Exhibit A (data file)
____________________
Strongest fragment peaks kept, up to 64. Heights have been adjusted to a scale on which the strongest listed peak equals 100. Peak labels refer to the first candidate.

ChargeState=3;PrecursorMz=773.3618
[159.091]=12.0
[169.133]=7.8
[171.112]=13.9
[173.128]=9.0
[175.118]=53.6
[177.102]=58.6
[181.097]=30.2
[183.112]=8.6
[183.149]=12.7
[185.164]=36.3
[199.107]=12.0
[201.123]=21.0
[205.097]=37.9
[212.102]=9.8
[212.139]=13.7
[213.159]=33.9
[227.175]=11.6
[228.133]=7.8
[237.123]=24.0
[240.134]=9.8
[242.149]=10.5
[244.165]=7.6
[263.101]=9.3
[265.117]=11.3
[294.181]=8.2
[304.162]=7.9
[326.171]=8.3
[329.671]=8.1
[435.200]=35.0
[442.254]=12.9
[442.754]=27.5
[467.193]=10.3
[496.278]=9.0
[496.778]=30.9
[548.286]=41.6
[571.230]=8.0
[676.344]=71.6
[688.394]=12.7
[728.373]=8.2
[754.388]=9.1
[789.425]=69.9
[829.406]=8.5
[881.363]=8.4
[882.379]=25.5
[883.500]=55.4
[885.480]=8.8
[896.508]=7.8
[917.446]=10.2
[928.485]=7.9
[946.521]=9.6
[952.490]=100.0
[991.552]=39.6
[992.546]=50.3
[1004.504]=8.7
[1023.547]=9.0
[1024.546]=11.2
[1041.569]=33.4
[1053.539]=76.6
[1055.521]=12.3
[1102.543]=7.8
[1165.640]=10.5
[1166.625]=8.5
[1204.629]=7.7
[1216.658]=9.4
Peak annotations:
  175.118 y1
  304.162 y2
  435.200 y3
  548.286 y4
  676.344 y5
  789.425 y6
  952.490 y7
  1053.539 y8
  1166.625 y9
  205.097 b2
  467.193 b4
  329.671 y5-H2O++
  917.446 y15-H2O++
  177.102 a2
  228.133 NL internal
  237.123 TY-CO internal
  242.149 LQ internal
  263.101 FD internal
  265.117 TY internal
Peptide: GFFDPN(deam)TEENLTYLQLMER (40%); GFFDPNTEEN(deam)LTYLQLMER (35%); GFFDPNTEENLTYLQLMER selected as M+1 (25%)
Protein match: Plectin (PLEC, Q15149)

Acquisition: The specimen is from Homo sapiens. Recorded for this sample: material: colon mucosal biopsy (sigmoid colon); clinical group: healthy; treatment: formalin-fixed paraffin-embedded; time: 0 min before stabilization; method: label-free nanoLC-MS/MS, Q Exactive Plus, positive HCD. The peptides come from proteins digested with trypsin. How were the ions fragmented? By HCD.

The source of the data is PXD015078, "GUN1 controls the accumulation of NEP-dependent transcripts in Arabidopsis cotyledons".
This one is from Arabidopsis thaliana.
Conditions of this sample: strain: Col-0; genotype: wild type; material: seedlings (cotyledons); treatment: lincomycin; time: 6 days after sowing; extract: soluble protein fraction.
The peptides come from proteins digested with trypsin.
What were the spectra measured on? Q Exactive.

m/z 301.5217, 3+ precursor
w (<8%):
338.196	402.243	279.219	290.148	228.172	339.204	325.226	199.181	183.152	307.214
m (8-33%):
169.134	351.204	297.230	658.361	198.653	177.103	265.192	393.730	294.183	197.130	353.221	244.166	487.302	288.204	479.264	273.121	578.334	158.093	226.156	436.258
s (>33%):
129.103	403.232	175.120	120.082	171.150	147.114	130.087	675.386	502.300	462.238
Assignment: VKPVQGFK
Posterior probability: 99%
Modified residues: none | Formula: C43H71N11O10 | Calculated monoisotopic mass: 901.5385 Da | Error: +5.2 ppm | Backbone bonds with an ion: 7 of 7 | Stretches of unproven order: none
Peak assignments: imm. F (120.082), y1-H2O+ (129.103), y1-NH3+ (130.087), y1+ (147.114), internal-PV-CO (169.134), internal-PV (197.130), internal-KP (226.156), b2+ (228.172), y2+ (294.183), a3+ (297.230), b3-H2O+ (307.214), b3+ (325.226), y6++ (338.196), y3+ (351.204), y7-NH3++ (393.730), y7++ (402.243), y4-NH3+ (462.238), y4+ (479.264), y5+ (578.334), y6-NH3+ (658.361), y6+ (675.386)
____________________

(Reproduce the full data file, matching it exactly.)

Strongest fragment peaks kept, up to 64. Heights have been adjusted to a scale on which the strongest listed peak equals 100. Peak labels refer to the first candidate.

ChargeState=3;PrecursorMz=773.3618
[159.091]=12.0
[169.133]=7.8
[171.112]=13.9
[173.128]=9.0
[175.118]=53.6
[177.102]=58.6
[181.097]=30.2
[183.112]=8.6
[183.149]=12.7
[185.164]=36.3
[199.107]=12.0
[201.123]=21.0
[205.097]=37.9
[212.102]=9.8
[212.139]=13.7
[213.159]=33.9
[227.175]=11.6
[228.133]=7.8
[237.123]=24.0
[240.134]=9.8
[242.149]=10.5
[244.165]=7.6
[263.101]=9.3
[265.117]=11.3
[294.181]=8.2
[304.162]=7.9
[326.171]=8.3
[329.671]=8.1
[435.200]=35.0
[442.254]=12.9
[442.754]=27.5
[467.193]=10.3
[496.278]=9.0
[496.778]=30.9
[548.286]=41.6
[571.230]=8.0
[676.344]=71.6
[688.394]=12.7
[728.373]=8.2
[754.388]=9.1
[789.425]=69.9
[829.406]=8.5
[881.363]=8.4
[882.379]=25.5
[883.500]=55.4
[885.480]=8.8
[896.508]=7.8
[917.446]=10.2
[928.485]=7.9
[946.521]=9.6
[952.490]=100.0
[991.552]=39.6
[992.546]=50.3
[1004.504]=8.7
[1023.547]=9.0
[1024.546]=11.2
[1041.569]=33.4
[1053.539]=76.6
[1055.521]=12.3
[1102.543]=7.8
[1165.640]=10.5
[1166.625]=8.5
[1204.629]=7.7
[1216.658]=9.4
Peak annotations:
  175.118 y1
  304.162 y2
  435.200 y3
  548.286 y4
  676.344 y5
  789.425 y6
  952.490 y7
  1053.539 y8
  1166.625 y9
  205.097 b2
  467.193 b4
  329.671 y5-H2O++
  917.446 y15-H2O++
  177.102 a2
  228.133 NL internal
  237.123 TY-CO internal
  242.149 LQ internal
  263.101 FD internal
  265.117 TY internal
Peptide: GFFDPN(deam)TEENLTYLQLMER (40%); GFFDPNTEEN(deam)LTYLQLMER (35%); GFFDPNTEENLTYLQLMER selected as M+1 (25%)
Protein match: Plectin (PLEC, Q15149)

Acquisition: The specimen is from Homo sapiens. Recorded for this sample: material: colon mucosal biopsy (sigmoid colon); clinical group: healthy; treatment: formalin-fixed paraffin-embedded; time: 0 min before stabilization; method: label-free nanoLC-MS/MS, Q Exactive Plus, positive HCD. The peptides come from proteins digested with trypsin. How were the ions fragmented? By HCD.

The source of the data is PXD015078, "GUN1 controls the accumulation of NEP-dependent transcripts in Arabidopsis cotyledons".
This one is from Arabidopsis thaliana.
Conditions of this sample: strain: Col-0; genotype: wild type; material: seedlings (cotyledons); treatment: lincomycin; time: 6 days after sowing; extract: soluble protein fraction.
The peptides come from proteins digested with trypsin.
What were the spectra measured on? Q Exactive.

m/z 301.5217, 3+ precursor
w (<8%):
338.196	402.243	279.219	290.148	228.172	339.204	325.226	199.181	183.152	307.214
m (8-33%):
169.134	351.204	297.230	658.361	198.653	177.103	265.192	393.730	294.183	197.130	353.221	244.166	487.302	288.204	479.264	273.121	578.334	158.093	226.156	436.258
s (>33%):
129.103	403.232	175.120	120.082	171.150	147.114	130.087	675.386	502.300	462.238
Assignment: VKPVQGFK
Posterior probability: 99%
Modified residues: none | Formula: C43H71N11O10 | Calculated monoisotopic mass: 901.5385 Da | Error: +5.2 ppm | Backbone bonds with an ion: 7 of 7 | Stretches of unproven order: none
Peak assignments: imm. F (120.082), y1-H2O+ (129.103), y1-NH3+ (130.087), y1+ (147.114), internal-PV-CO (169.134), internal-PV (197.130), internal-KP (226.156), b2+ (228.172), y2+ (294.183), a3+ (297.230), b3-H2O+ (307.214), b3+ (325.226), y6++ (338.196), y3+ (351.204), y7-NH3++ (393.730), y7++ (402.243), y4-NH3+ (462.238), y4+ (479.264), y5+ (578.334), y6-NH3+ (658.361), y6+ (675.386)